Wednesday, Thursday, Friday came and went, by which point the jungle was maybe forty percent sorted. I even discovered a path! Packing a pair of jeans and a shirt in my schoolbag became a habit to save my school uniform from the dirt and thorns, along with a few coppers for an ice lolly on my way home to numb my hands. Every afternoon, the sun whipped at my back, the hot breezer yelling in my ear: Get on with it, you stupid girl! Once or twice when the sun really roared, I would give in and pull myself over to the tree in the corner for a few blissful minutes of shady sanctuary.
Then, finally, at around five on Friday afternoon, Mrs. Fennicks said something that made me want to run over and hug her until my arms ached.
"Stop that and get yourself inside, girl. It's going to rain."
Once ordered into the living room, I wandered over to the fireplace and ran my fingers along the engraved wood, stroking the feathers of the carved sparrows and eagles and mockingbirds before I caught sight of the photo. Two little girls, one sat reclining against the tree trunk, just as I had, shadows from the branches criss-crossing her arms; above her, another girl dangled from the branches like a monkey, a grin on her face. There was an obvious resemblance between the two girls; eyes the size of toffee pennies, rum brown ringlets. As similar as two stars in a summer sky.
"Me and my sister," explained a voice behind me. Snapping around to face her, I nodded and accepted the glass being held out to me.
"Hmm. She fell down the moment after that photo was taken. Our mother told her, Don't climb up there, you'll rip your dress, you'll hurt yourself. She didn't listen. Never did. Was up there like a spider up a spout. Turned our mother grey, she did," Her mouth curled up at the edges like a faded petal, treasuring the memory.
"Hmm... So is that you under the tree?"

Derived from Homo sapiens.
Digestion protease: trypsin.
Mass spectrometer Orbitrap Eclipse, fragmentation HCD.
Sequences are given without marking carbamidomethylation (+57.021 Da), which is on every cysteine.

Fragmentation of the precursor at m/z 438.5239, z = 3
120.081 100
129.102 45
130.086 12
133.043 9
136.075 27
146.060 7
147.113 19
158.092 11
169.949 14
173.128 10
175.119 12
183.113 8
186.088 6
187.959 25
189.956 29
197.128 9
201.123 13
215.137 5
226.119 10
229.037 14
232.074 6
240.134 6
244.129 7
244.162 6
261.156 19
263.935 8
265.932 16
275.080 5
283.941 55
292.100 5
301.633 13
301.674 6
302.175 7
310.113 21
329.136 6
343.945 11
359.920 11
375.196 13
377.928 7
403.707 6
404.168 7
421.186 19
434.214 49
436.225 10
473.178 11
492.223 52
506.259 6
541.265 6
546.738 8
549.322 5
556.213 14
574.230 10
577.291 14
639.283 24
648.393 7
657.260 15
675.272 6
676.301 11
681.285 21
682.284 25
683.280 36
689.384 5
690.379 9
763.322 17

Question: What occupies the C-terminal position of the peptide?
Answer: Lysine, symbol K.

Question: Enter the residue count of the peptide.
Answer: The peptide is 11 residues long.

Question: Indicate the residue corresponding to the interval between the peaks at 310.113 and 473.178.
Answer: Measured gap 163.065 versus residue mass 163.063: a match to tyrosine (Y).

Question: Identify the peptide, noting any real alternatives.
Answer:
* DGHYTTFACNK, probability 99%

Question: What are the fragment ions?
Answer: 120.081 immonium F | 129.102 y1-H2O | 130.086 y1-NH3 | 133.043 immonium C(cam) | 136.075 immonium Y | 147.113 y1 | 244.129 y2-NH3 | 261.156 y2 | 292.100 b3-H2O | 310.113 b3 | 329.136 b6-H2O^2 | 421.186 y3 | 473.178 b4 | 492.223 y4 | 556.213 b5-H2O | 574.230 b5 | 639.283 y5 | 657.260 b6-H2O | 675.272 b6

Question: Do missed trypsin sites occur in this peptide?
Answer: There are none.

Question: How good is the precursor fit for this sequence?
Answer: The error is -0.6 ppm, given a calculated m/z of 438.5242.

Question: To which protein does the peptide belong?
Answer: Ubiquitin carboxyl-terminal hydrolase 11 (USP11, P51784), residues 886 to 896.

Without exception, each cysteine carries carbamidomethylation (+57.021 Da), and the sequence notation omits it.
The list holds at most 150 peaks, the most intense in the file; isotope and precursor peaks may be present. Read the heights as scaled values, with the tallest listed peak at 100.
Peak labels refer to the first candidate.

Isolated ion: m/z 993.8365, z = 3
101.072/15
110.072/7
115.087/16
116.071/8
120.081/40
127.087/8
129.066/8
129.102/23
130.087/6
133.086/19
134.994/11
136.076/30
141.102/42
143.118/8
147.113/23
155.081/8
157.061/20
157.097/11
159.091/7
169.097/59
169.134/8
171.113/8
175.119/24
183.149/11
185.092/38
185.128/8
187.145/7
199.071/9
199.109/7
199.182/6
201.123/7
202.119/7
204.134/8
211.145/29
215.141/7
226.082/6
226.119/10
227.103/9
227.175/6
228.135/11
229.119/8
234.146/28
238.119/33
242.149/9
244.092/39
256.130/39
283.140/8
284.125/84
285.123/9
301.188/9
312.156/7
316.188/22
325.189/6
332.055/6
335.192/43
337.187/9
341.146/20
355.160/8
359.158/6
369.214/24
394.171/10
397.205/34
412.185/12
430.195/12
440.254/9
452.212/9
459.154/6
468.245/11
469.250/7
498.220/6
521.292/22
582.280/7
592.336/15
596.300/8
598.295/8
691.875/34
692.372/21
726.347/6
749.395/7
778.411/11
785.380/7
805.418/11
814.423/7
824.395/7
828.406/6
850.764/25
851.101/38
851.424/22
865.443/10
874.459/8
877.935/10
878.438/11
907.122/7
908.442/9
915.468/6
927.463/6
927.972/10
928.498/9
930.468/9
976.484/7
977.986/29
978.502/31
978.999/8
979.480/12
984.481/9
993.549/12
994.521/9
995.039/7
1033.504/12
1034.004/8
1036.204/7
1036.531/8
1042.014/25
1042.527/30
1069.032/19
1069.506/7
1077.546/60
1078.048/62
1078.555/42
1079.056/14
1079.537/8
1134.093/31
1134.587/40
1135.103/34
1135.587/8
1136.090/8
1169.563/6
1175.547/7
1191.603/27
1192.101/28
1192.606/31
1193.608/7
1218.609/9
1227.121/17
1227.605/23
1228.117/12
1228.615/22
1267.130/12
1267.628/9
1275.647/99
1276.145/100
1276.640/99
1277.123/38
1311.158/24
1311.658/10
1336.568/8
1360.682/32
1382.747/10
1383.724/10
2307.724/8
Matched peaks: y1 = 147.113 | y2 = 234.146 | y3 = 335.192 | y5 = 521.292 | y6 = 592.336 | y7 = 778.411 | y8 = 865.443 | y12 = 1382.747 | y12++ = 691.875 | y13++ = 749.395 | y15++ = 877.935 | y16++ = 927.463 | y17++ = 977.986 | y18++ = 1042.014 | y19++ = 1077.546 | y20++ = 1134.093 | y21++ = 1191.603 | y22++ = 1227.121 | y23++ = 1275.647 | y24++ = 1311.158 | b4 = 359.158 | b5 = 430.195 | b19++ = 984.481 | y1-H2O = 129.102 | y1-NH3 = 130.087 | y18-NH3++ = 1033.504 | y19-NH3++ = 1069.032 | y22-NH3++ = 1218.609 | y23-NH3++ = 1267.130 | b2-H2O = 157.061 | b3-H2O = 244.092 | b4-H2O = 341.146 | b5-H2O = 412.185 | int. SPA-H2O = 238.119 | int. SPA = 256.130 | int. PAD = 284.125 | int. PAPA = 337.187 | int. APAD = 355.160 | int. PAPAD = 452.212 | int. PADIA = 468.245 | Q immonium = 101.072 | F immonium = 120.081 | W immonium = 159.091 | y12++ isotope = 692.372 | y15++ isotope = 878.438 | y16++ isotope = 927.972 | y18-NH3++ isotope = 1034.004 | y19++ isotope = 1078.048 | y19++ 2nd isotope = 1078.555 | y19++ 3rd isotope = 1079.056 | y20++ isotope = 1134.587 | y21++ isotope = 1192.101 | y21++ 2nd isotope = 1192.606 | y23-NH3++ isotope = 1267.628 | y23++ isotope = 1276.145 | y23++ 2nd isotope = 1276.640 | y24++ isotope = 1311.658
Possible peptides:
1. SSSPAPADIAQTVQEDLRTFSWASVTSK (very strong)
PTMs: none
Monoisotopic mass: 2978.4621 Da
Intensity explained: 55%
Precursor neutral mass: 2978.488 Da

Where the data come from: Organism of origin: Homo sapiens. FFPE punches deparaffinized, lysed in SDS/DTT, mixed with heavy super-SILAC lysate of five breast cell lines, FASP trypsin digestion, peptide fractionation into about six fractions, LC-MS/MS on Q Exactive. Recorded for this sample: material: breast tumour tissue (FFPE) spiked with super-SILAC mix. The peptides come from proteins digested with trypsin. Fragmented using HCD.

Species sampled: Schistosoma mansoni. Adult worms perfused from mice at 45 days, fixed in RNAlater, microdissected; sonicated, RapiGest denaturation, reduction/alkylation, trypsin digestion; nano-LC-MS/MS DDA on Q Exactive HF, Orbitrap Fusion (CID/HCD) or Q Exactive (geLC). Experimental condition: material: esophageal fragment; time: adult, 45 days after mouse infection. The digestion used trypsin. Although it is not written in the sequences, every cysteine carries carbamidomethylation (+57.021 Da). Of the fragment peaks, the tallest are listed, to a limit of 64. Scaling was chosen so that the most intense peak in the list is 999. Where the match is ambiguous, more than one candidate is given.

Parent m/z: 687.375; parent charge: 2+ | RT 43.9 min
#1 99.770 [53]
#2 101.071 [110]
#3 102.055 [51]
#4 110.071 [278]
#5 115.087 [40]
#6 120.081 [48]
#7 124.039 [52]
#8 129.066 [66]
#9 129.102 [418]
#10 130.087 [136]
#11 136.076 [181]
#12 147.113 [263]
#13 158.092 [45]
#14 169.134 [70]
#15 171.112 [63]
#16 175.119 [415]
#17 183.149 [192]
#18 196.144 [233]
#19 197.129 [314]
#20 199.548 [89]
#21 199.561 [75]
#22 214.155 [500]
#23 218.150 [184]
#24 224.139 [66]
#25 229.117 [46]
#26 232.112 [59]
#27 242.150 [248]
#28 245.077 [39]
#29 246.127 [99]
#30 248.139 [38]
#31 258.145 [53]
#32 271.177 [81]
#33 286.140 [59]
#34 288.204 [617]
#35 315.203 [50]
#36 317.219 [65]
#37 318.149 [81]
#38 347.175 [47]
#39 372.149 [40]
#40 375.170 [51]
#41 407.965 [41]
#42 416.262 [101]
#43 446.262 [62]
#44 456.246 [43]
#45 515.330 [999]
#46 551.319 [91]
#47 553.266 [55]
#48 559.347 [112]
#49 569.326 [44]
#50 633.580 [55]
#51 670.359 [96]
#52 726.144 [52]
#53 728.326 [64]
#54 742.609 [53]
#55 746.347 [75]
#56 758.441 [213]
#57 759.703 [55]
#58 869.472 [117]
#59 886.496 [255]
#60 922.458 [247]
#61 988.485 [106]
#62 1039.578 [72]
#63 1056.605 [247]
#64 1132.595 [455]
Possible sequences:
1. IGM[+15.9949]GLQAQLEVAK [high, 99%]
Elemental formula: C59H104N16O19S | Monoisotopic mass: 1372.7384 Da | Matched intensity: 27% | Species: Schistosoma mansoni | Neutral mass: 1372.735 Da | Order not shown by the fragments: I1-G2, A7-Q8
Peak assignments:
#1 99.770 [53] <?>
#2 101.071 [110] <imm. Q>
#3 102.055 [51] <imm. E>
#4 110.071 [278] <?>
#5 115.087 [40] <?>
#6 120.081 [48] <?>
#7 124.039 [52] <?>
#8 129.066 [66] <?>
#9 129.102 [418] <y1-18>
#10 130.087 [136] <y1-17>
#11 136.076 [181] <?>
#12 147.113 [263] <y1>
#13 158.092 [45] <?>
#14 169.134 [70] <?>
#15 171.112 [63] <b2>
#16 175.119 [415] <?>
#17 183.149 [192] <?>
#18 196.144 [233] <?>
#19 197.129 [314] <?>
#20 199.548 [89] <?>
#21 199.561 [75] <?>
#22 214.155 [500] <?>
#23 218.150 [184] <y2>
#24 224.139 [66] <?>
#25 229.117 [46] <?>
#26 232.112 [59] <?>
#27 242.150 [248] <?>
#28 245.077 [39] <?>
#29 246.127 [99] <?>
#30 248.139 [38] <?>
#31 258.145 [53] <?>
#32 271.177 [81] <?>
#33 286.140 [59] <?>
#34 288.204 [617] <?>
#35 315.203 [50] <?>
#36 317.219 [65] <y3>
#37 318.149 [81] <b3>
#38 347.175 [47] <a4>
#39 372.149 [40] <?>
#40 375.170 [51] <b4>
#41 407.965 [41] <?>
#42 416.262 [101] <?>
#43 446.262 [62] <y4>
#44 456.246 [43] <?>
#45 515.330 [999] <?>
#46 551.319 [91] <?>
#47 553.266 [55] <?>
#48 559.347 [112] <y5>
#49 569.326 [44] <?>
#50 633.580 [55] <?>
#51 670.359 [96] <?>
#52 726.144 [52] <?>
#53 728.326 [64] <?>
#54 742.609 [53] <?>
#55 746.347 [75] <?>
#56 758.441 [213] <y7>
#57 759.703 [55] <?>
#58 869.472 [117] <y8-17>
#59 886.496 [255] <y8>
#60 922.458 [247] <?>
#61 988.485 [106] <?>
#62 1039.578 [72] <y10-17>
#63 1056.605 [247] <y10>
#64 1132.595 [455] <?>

"That's me, yes. She used to climb up there and throw apples over the fence. Smashed the neighbor's window once. Mother chased her around with a slipper all afternoon! Never caught her, though. She'd make the eyes and get away with it." Chortling, I clapped a hand over my gob. "The eyes" were Mum's favourite strategy- whether she wanted a diamond collar or a mini-cruise, Dad melted under her gaze every time. Feeling my lips twitch into a smile, I put a hand over my mouth in case I seemed rude for smirking.
"Holy hell, what happened to your hands, girl?" she asked in a voice that was sharp, but not angry- frustrated, I suppose. Annoyed?
"It's nothing. I, um-"
"Sit down at the table," It wasn't a request. Doing as I was told, I watched her walk swiftly out of the room, her shoe tap-tapping against the wooden floor of the kitchen, the clacking shifting to a soft thud when she returned to the carpeted living room with a glass bowl of glistening water.
"Put your hands in that, it'll help the swelling a bit." Smiling, I dropped my hands into the cool water, the ripples glistening like an oasis as I did. "You should have asked for gloves,"
"I didn't want to cause a fuss, Miss,"
"You didn't want a fuss," Her eyeballs swivelled to the heavens in such a way that I could almost hear her thoughts: Lord Jesus, why did you send me this idiot? Feeling my face heat up as though I'd been smacked, I made a little "ahem" like people do when they want to change the subject.
"Have you lived here very long?"